The present in- Coil arbor 18 has an axial bore 52, and a counterbore 54 at the inner end thereof. The cylindrical inner surface of counterbore 54 functions as one face of the annular cylindrical gap 36, the other face being provided by the cylindrical periphery (FIG. 3) of a reduced neck 53 which constitutes the inner end portion of armature 20. A flat radial annular shoulder 60 occurs as an offset between the peripheral surface of neck 58 and the cylindrical periphery of an enlarged head 62 which constitutes the outer end portion of armature 20. This cylindrical surface of head 62 forms one face of the constant-reluctance gap 32. The radial shoulder 60 forms one face of the variable axial gap 34, the other face of this gap being provided by the adjacent end of coil arbor 18. Magnetic ingot iron has been successfully used in an experimental model for the armature 20 and arbor 18 as well as for the other parts making up the magnetic circuit of the operator.

An actuator rod 64 is axially secured to the armature member 20 as by press fit and extends outwardly from the neck 58. The rod 64 is slidably mounted in the arbor bore 52 with the neck 58 slidably associated with the counterbore 54 in constant annular gap relationship and the rod 64 extending through the plunger bore 52 and out the other end of the arbor 18 after slidably passing through the close fitting bearing surface of a bearing bushing 66 inserted in the threaded end 44 of the arbor 18. Said bearing 66 may be of oilite bronze or other suitable bearing material. The device to be actuated and controlled is suitably attached to the protruding end of the actuator rod 64.

When the neck 58 enters the counterbore 54 it forms the annunlar radial gap 36 between the neck 58 and the coil arbor counterbore 54 as one of the two variable reluctance interconnecting gaps 34, 36 referred to above. The radial gap 36 does not appear in the usual electromagnetic operator. Its function is to shunt flux, as the armature member 20 is drawn toward the coil arbor member 18, in order to prevent the exponential force buildup characteristic of the prior art. The gap separation of the faces of radial gap 36 is kept constant by maintaining coaxiality through supporting devices described in detail later. However, the surface area of the gap 36 increases as the neck 58 is inserted further into the counterbore 54 when the armature member 20 is drawn toward the coil arbor member 18. This increase in surface area of the radial gap 36 lowers its reluctance and causes the desired flux-shunting effect. It should be noted that the radial forces exerted between the armature neck 58 and core arbor surface 54 as the number of flux lines crossing the gap 36 increases, are equal and opposite around the circumference of the armature neck 58, and hence the net resultant force on the armature member 29 is neutral and has no effect on its movement. The only operating effect is the flux-shunting effect referred to above.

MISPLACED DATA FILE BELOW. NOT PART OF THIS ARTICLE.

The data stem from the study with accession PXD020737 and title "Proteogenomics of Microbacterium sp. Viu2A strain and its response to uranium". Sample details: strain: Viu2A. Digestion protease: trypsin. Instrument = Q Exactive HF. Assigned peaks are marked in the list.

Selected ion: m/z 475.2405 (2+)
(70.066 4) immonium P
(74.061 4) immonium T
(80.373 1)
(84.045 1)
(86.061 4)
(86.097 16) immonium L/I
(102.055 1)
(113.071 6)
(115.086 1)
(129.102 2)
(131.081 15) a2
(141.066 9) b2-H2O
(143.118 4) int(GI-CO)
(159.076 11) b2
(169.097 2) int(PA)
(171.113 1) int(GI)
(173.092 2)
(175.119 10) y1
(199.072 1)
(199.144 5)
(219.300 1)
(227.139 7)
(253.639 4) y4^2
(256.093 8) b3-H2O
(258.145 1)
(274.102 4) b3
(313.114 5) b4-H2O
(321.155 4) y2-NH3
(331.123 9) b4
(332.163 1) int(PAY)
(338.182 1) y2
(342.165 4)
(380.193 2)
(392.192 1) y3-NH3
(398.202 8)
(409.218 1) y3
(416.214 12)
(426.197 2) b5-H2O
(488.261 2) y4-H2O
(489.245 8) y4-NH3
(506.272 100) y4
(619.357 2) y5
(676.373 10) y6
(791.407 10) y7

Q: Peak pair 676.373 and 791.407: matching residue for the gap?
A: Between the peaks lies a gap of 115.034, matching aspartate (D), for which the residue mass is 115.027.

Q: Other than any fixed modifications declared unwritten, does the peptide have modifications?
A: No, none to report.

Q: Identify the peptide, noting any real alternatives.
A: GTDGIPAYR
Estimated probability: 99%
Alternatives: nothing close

The axial gap 34 formed between the annular end surfaces of the arbor, is also a variable reluctance gap; however, unlike the radial gap 36 it has a constant surface area and a variable separation of gap faces. This constant surface area is equal to the surface area of the annular end of the core arbor cylinder. The gap 34 narrows as the armature head 62 moves closer to the end of the core arbor member 18. The attractive force which is developed across this gap is of course the actuating force of the electromagnetic operator. Without the flux-shunting effect of the radial gap 36, the actuating force developed across the gap 34 would undergo an exponential buildup as in prior art devices and the desired constant force output over a relatively wide range of linear movement would not be obtained.

In operation 'when the axial gap 34 is at a maximum (the armature head 62 being retracted) the coil 12 is designed to generate sufficient flux, when current is applied, to exert the desired actuating force on the armature 20.